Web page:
I struggle when filling out forms that require me to state my gender in either/or terms.  No matter which box I check, I’m not being entirely truthful.  The fact that no one would question me checking ‘female’ because of my physical construction doesn’t make me feel better about the lie.  If I can, I avoid checking either box, though most online forms make that selection mandatory.  Restrooms are sometimes an issue, too.  Some days I’m living more through my male identity and have stopped myself inches from the men’s room door when I realize that no matter how male Kyle is, this body would cause problems for us if we were enter.

I’ve been asked why I use terms from the gender binary if I’m genderqueer.  My answer is two fold.  First, it’s still easier to discuss gender using the existing terms because that’s what most people will understand, and I’m very interested in extending the conversation beyond people who’ve studied gender.  Second, I’m ecstatic to finally be open about my male identity and not hiding in the closet all the time.  For me it’s a victory to say that I’m male as well as female.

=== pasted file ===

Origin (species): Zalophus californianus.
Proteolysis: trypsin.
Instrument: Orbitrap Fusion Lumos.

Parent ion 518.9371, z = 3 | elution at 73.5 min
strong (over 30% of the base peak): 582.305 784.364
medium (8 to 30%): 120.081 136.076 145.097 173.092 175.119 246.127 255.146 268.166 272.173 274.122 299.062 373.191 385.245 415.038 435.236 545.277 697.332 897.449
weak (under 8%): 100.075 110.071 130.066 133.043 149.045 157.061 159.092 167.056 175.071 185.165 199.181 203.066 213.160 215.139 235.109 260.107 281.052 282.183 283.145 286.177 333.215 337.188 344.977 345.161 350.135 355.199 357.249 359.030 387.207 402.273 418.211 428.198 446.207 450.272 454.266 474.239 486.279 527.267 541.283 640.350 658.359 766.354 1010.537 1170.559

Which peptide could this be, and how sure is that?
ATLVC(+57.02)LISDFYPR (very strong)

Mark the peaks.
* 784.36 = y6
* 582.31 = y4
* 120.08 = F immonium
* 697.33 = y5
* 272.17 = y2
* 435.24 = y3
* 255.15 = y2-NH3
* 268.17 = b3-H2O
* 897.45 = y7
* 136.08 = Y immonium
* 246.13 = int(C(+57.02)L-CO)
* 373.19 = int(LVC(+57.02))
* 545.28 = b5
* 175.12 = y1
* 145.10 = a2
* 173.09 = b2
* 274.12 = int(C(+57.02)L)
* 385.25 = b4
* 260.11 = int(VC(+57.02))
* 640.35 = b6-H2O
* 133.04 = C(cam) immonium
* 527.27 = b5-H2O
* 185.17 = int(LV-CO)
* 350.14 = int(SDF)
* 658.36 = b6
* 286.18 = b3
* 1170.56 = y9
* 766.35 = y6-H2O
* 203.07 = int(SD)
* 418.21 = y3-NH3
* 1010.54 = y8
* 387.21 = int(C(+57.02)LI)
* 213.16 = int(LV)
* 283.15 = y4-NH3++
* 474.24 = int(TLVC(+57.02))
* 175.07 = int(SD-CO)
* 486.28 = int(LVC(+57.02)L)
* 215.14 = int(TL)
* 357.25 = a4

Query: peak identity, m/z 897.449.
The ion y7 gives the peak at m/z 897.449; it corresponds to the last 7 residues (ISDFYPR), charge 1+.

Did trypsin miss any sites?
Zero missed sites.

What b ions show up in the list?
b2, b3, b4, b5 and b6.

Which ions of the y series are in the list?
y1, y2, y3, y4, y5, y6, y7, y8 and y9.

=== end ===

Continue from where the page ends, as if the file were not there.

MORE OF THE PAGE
I don’t know where this dual nature will take me.  It’s challenging to be of two minds, two genders, two sets of desires and ways of seeing the world.  There are rare moments when I feel blended, less distinct, like maybe there’s a third identity beginning to coalesce.  Will I someday be a single tree trunk, my identities merging together into something new?